It’s not just Mexico. There is a murder crisis across much of Latin America and the Caribbean, which today is the world’s most violent region. Every day, more than 400 people are murdered there, a yearly tally of about 145,000 dead.

With just 8% of the world’s population, Latin America accounts for roughly a third of global murders. It is also the only region where lethal violence has grown steadily since 2000, according to United Nations figures.

Nearly one in every four murders around the world takes place in just four countries: Brazil, Venezuela, Mexico and Colombia. Last year, a record 63,808 people were murdered in Brazil. Mexico also set a record at 31,174, with murders so far this year up another 20%.

The 2016 tally in China, according to the U.N.: 8,634. For the entire European Union: 5,351. The United States: 17,250.

I guess there are SOME advantages in China being a police state. It does keep the murders down, although God only knows what really goes on in prisons and prison camps in that country where people disappear and never return.

In this story, everyone gets to die, starting with elementary school-aged kids to surgeons who botched a plastic surgery operation on a drug lord. The latter were found encased in cement.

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Only ABC News got the God angle on deranged California parents of 13 children

Only ABC News got the God angle on deranged California parents of 13 children

Since I’ll be heading to California at the end of the month for a gathering of religion writers, I thought I’d scan the headlines to see the day's news in that part of the country. Some of it was delicious, such as the movement for all of the central and eastern parts of the state to split off into "New California," a 51st state without the baggage of the coastal cities.

Others showed a hole in news coverage, in that few newsrooms in the nation’s third largest state employ a religion specialist –- even part time -– and many, like the Los Angeles Times and the San Diego Union-Tribune, now have none.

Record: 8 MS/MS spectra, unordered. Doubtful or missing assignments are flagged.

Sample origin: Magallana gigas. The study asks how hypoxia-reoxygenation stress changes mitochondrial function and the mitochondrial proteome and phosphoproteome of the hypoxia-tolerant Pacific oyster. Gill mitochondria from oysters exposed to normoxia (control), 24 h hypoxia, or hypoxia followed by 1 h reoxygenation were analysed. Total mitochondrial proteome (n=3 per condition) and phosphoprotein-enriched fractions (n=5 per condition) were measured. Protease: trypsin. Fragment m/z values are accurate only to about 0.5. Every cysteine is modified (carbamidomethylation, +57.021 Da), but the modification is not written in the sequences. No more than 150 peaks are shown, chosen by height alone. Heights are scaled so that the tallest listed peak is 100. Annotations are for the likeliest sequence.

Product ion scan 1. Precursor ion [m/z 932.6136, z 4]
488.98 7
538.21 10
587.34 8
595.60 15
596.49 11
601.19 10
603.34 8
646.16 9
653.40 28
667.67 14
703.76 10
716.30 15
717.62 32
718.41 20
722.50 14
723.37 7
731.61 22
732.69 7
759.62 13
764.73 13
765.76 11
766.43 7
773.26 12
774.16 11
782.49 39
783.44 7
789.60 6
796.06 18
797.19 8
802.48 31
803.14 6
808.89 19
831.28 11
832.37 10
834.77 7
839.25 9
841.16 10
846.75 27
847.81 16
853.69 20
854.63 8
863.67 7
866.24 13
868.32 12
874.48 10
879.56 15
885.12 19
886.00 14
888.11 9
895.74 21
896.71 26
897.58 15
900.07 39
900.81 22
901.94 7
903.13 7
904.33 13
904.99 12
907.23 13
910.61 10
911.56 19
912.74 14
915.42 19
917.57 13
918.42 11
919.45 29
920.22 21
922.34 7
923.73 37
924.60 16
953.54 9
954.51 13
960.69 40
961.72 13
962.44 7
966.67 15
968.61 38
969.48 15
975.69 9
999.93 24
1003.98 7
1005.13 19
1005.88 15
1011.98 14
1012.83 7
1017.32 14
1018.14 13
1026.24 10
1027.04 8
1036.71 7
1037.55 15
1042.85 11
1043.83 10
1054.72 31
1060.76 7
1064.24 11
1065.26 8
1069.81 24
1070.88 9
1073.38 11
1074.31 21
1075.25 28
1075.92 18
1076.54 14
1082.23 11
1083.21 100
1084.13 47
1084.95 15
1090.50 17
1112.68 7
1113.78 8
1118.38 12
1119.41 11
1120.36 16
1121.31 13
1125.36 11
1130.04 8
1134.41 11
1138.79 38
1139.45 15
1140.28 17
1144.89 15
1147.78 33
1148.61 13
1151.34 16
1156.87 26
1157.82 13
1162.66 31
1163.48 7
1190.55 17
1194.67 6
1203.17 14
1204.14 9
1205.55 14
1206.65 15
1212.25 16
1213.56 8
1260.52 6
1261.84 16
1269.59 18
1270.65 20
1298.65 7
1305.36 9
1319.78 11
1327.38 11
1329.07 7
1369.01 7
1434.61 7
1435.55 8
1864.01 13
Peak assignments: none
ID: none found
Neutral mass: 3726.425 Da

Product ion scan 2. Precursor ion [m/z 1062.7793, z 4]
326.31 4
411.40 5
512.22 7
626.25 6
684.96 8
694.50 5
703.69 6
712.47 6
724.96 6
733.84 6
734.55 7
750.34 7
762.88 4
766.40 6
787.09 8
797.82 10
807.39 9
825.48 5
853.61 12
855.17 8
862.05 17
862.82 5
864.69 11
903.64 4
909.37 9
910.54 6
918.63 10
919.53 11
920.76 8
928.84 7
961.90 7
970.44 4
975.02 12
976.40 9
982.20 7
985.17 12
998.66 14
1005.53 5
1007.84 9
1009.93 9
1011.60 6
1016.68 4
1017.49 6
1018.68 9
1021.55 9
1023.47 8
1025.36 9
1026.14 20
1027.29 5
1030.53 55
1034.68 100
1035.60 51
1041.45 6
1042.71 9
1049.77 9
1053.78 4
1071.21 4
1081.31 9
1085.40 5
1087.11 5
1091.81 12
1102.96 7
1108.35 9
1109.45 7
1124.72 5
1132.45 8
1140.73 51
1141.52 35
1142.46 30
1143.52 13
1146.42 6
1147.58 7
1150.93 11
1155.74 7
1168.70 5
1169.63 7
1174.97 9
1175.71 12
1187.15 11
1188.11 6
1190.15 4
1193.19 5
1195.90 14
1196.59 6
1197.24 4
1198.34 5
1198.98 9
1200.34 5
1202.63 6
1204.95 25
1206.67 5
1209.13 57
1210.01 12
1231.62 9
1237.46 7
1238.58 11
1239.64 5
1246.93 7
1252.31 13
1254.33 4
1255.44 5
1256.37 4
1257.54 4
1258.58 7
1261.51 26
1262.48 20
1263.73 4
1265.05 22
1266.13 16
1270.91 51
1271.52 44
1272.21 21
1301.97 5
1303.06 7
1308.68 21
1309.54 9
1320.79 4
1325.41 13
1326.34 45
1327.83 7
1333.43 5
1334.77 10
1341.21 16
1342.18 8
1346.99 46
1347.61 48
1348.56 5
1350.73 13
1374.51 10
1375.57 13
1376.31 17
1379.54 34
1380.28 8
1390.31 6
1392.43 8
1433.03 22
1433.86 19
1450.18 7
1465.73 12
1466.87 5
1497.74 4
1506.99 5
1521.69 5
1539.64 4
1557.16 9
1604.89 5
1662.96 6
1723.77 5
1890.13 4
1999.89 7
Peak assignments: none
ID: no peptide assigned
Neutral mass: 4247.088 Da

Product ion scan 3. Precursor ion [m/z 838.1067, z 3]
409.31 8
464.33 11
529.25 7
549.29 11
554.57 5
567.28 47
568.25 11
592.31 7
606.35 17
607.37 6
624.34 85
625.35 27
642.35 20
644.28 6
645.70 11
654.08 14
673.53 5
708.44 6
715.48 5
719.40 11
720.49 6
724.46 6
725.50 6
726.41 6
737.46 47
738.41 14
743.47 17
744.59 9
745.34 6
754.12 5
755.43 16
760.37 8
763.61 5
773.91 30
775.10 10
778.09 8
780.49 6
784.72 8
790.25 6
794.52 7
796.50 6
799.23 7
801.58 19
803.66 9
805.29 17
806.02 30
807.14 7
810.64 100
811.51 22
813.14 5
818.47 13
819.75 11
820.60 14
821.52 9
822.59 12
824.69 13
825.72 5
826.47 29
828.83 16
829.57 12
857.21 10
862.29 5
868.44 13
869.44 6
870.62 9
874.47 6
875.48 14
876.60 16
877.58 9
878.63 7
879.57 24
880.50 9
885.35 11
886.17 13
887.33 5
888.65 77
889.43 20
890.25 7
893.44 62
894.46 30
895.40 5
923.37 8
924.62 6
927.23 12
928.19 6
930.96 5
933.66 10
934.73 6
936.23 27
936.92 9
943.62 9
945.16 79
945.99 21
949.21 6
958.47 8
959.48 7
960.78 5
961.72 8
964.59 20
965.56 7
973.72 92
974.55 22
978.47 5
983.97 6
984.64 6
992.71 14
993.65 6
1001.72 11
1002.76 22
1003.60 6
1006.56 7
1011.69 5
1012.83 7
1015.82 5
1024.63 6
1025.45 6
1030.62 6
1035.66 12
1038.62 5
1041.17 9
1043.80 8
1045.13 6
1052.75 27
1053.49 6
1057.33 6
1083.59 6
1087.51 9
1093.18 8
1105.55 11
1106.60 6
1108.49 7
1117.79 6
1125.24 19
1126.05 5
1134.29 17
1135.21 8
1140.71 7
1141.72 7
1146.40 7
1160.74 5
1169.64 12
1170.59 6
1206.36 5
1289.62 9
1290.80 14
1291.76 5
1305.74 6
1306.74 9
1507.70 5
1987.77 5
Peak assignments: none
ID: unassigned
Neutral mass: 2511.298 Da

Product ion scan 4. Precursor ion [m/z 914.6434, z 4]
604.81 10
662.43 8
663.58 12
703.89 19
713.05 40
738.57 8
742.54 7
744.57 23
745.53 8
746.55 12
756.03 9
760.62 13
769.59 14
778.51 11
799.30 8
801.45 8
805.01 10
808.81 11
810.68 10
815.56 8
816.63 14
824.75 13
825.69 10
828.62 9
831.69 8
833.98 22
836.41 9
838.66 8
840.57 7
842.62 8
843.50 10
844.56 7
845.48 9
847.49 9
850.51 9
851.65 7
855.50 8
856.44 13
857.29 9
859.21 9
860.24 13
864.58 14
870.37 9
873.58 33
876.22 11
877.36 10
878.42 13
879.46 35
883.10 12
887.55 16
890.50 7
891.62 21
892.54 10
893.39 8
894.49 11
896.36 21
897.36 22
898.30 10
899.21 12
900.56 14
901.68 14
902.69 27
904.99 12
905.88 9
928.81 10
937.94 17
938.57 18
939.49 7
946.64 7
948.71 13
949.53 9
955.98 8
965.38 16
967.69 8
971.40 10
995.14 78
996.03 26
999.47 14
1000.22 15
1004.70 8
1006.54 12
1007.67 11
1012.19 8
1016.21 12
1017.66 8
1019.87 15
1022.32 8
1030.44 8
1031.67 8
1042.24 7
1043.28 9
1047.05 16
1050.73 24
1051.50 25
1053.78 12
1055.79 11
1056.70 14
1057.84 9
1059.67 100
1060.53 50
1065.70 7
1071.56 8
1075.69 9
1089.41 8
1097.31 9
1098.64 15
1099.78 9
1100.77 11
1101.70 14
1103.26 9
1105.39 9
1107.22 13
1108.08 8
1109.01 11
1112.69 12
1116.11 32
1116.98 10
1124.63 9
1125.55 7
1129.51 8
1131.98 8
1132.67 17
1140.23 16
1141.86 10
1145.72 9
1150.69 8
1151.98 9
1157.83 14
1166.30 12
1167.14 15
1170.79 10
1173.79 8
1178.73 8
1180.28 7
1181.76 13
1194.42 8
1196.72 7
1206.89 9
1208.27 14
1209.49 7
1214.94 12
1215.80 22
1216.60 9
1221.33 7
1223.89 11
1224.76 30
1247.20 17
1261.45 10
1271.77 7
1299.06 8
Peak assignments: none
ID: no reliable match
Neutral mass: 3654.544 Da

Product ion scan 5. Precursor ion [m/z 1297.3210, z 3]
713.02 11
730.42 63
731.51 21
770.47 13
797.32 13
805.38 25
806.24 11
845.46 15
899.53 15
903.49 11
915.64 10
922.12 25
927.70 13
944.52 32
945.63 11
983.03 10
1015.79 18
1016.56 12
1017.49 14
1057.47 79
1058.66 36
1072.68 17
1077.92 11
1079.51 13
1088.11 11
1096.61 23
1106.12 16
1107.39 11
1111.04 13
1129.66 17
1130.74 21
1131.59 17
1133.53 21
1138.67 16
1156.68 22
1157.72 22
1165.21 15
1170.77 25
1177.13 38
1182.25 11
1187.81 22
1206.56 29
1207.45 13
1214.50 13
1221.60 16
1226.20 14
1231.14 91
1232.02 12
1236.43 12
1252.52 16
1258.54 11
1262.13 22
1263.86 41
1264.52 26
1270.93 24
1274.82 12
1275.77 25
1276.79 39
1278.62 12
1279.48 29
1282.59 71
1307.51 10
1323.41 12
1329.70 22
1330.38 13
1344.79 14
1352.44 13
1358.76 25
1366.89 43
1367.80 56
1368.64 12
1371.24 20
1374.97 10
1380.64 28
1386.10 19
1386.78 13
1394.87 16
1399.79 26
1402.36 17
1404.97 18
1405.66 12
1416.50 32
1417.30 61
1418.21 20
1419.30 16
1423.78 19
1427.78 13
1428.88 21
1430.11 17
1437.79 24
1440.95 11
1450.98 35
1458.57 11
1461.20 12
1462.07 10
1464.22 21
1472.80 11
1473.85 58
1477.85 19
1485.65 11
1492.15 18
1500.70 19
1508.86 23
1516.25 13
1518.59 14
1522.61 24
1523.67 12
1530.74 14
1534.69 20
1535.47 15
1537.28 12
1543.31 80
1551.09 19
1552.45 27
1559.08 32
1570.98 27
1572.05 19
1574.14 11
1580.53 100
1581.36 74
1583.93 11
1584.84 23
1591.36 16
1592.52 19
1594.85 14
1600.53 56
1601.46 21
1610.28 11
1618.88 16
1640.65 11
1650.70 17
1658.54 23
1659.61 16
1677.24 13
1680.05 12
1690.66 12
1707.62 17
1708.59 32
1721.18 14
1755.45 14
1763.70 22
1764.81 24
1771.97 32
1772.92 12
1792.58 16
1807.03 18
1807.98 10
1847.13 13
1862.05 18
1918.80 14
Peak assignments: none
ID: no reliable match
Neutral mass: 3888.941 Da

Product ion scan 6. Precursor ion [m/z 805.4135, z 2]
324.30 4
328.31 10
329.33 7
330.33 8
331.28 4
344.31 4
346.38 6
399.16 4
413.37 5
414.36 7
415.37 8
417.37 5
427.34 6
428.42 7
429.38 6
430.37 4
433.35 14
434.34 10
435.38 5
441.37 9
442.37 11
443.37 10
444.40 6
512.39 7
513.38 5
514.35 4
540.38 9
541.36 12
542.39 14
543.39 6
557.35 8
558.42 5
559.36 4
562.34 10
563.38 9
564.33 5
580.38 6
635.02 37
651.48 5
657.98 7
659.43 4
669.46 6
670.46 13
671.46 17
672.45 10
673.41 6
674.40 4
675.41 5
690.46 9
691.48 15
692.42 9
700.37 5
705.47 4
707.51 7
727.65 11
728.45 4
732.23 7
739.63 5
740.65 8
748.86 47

Thus, when one of the most famous churches in southern California -- Church on the Way in Van Nuys -- had a fire last November, only the Los Angeles Daily News covered it. And the reporter who wrote the follow-up story didn’t seem to know any of the history behind this Pentecostal church, which was a national center for the Jesus movement in the 1960s and 1970s.  

However, the big story in southern California for the past two days has been about a couple living outside of Riverside who were discovered on Sunday to have kept their 13 children shackled in an innocent-looking suburban home.

I’ll start with a summation from the Rolling Stone

Authorities in California have arrested 57-year-old David Allen Turpin and 49-year-old Louise Anna Turpin on nine counts of torture and child endangerment each, after discovering their 13 children were held captive in their house, with "several children shackled to their beds with chains and padlocks in dark and foul-smelling surroundings," the Riverside County Sheriff's Department said in a news release.
Last Sunday, a 17-year-old daughter escaped the house, located in a quiet suburban town named Perris, roughly two hours southeast of Los Angeles. She told law enforcement that her siblings remained trapped against their will, according to the news release. Police and deputies initially thought all were children, but they found that the "victims appeared malnourished and very dirty" and were "shocked" to learn that seven of them were actually adults.
The children, who range from age 2 to 29 -- seven were legally adults –- were interviewed at the Perris police station, where they received "food and beverages after they claimed to be starving," before being transported to nearby hospitals for medical examinations and additional treatment, according to the news release. Authorities did not say how long the children were shackled. Their conditions have not been released.

Hmm, I wondered, could there be a religion angle to this?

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It's the end of the world as they report it: New York Times listens to echo-chamber voices

It's the end of the world as they report it: New York Times listens to echo-chamber voices

Good morning, journalism class. Today's topic is the question of the voice in writing, specifically news writing.

No, we're not talking about active voice versus passive voice, Rather, let's look at the voices -- the "subject matter experts" as the phrasing goes -- selected by a reporter and a media outlet to speak to a given item.

For this question, we can thank The New York Times and their recent feature titled, "Apocalyptic Thoughts Amid Nature’s Chaos? You Could Be Forgiven." While the subject itself is interesting, it was the voices heard in the story -- as well as those not heard -- that caught my attention.